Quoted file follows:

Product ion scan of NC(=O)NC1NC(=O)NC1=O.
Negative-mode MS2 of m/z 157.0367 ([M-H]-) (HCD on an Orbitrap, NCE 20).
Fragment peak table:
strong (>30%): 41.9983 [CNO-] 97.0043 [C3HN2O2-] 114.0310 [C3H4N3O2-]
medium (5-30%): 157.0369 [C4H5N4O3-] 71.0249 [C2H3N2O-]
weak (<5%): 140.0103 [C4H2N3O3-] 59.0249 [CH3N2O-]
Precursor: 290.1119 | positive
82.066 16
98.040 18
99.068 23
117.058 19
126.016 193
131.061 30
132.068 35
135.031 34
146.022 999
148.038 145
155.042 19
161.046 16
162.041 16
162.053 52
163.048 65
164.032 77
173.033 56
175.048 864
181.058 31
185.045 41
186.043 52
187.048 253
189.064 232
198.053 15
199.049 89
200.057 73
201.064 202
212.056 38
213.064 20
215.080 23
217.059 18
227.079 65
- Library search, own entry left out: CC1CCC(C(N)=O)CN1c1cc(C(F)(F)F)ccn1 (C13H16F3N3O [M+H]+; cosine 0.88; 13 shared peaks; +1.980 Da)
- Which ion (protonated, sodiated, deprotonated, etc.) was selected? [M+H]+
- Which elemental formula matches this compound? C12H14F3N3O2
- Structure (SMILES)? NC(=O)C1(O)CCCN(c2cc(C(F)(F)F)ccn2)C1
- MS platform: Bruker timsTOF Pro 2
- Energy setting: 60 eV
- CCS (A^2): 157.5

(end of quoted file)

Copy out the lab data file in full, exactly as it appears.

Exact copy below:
Product ion scan of NC(=O)NC1NC(=O)NC1=O.
Negative-mode MS2 of m/z 157.0367 ([M-H]-) (HCD on an Orbitrap, NCE 20).
Fragment peak table:
strong (>30%): 41.9983 [CNO-] 97.0043 [C3HN2O2-] 114.0310 [C3H4N3O2-]
medium (5-30%): 157.0369 [C4H5N4O3-] 71.0249 [C2H3N2O-]
weak (<5%): 140.0103 [C4H2N3O3-] 59.0249 [CH3N2O-]
Precursor: 290.1119 | positive
82.066 16
98.040 18
99.068 23
117.058 19
126.016 193
131.061 30
132.068 35
135.031 34
146.022 999
148.038 145
155.042 19
161.046 16
162.041 16
162.053 52
163.048 65
164.032 77
173.033 56
175.048 864
181.058 31
185.045 41
186.043 52
187.048 253
189.064 232
198.053 15
199.049 89
200.057 73
201.064 202
212.056 38
213.064 20
215.080 23
217.059 18
227.079 65
- Library search, own entry left out: CC1CCC(C(N)=O)CN1c1cc(C(F)(F)F)ccn1 (C13H16F3N3O [M+H]+; cosine 0.88; 13 shared peaks; +1.980 Da)
- Which ion (protonated, sodiated, deprotonated, etc.) was selected? [M+H]+
- Which elemental formula matches this compound? C12H14F3N3O2
- Structure (SMILES)? NC(=O)C1(O)CCCN(c2cc(C(F)(F)F)ccn2)C1
- MS platform: Bruker timsTOF Pro 2
- Energy setting: 60 eV
- CCS (A^2): 157.5